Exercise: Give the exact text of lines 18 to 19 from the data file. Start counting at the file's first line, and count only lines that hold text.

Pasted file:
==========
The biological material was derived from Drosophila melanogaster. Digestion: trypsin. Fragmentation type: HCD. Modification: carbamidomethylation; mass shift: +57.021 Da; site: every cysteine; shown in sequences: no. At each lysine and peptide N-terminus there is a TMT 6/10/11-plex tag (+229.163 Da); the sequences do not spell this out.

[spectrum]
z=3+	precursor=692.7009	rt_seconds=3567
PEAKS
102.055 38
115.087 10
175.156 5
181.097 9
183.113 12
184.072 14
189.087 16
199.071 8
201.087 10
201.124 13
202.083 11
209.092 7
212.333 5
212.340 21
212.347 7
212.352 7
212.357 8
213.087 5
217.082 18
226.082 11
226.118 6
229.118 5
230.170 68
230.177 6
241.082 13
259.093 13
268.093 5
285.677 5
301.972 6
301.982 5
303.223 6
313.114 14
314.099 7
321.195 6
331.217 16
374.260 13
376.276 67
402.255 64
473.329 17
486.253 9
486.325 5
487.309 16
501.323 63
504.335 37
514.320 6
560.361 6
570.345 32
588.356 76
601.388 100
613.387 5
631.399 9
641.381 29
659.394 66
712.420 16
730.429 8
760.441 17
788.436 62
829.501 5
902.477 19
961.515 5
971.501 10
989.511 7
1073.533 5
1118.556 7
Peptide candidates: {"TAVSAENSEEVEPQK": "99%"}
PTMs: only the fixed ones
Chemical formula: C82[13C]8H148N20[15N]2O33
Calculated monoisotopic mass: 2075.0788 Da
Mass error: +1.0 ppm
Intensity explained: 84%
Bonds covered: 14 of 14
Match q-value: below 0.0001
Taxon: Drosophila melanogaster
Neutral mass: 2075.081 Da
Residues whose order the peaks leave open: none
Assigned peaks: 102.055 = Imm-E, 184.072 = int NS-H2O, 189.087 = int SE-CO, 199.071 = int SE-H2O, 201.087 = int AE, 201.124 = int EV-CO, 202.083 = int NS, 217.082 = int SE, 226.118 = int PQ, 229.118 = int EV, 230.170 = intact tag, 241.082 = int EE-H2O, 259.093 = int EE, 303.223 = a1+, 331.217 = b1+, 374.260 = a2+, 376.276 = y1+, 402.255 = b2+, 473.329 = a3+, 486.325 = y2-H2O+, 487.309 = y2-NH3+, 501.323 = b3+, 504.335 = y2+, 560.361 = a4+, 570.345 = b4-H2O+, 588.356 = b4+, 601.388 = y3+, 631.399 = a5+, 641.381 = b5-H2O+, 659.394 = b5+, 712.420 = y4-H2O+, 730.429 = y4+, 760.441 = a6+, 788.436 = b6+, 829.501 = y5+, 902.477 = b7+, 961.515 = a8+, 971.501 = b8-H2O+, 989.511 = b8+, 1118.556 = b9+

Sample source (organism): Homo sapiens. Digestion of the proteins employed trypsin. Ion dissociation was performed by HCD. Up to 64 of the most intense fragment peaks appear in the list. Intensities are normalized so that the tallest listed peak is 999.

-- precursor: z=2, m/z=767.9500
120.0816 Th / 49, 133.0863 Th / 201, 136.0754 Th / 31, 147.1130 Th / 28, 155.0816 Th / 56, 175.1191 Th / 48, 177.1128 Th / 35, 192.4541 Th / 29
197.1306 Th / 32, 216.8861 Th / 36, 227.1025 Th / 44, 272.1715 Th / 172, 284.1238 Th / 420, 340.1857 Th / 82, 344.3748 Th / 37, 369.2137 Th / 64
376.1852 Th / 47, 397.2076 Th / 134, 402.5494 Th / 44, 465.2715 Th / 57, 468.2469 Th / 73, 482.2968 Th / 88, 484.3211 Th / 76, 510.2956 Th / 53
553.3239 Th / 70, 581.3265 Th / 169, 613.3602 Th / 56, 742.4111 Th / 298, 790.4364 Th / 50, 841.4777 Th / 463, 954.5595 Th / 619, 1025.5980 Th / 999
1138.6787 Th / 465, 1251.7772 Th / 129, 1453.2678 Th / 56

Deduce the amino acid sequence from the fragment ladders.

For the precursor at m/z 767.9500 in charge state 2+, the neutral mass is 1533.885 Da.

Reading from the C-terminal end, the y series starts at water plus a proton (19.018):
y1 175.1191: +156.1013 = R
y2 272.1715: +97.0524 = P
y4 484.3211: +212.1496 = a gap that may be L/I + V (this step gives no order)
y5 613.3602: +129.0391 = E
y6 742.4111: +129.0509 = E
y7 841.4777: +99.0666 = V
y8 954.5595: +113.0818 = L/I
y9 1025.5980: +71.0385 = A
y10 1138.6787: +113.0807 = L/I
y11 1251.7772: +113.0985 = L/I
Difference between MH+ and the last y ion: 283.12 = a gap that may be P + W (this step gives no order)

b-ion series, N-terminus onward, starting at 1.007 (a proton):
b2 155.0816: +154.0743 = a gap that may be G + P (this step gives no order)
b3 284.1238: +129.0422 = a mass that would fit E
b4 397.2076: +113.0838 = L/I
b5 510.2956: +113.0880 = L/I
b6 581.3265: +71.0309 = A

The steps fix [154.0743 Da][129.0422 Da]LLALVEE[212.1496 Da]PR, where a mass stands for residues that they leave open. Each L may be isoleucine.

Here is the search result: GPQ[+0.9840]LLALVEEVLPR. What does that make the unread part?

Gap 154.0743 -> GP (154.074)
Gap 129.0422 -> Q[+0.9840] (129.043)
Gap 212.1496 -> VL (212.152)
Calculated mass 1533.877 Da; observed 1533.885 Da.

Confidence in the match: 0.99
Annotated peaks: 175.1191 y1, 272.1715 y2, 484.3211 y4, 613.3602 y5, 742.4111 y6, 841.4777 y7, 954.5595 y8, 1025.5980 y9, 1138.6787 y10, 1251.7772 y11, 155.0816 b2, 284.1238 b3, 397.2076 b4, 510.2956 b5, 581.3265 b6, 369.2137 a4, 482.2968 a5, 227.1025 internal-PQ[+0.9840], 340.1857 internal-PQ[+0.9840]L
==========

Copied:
212.340 21
212.347 7